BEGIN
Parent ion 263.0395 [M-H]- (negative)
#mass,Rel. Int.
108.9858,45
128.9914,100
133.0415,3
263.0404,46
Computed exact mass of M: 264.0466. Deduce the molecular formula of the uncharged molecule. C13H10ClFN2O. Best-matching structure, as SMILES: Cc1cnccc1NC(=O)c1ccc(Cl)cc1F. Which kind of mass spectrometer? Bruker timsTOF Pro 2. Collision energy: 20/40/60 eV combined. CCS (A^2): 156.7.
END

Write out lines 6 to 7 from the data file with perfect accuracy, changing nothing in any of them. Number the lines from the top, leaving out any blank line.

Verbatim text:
263.0404,46
Computed exact mass of M: 264.0466. Deduce the molecular formula of the uncharged molecule. C13H10ClFN2O. Best-matching structure, as SMILES: Cc1cnccc1NC(=O)c1ccc(Cl)cc1F. Which kind of mass spectrometer? Bruker timsTOF Pro 2. Collision energy: 20/40/60 eV combined. CCS (A^2): 156.7.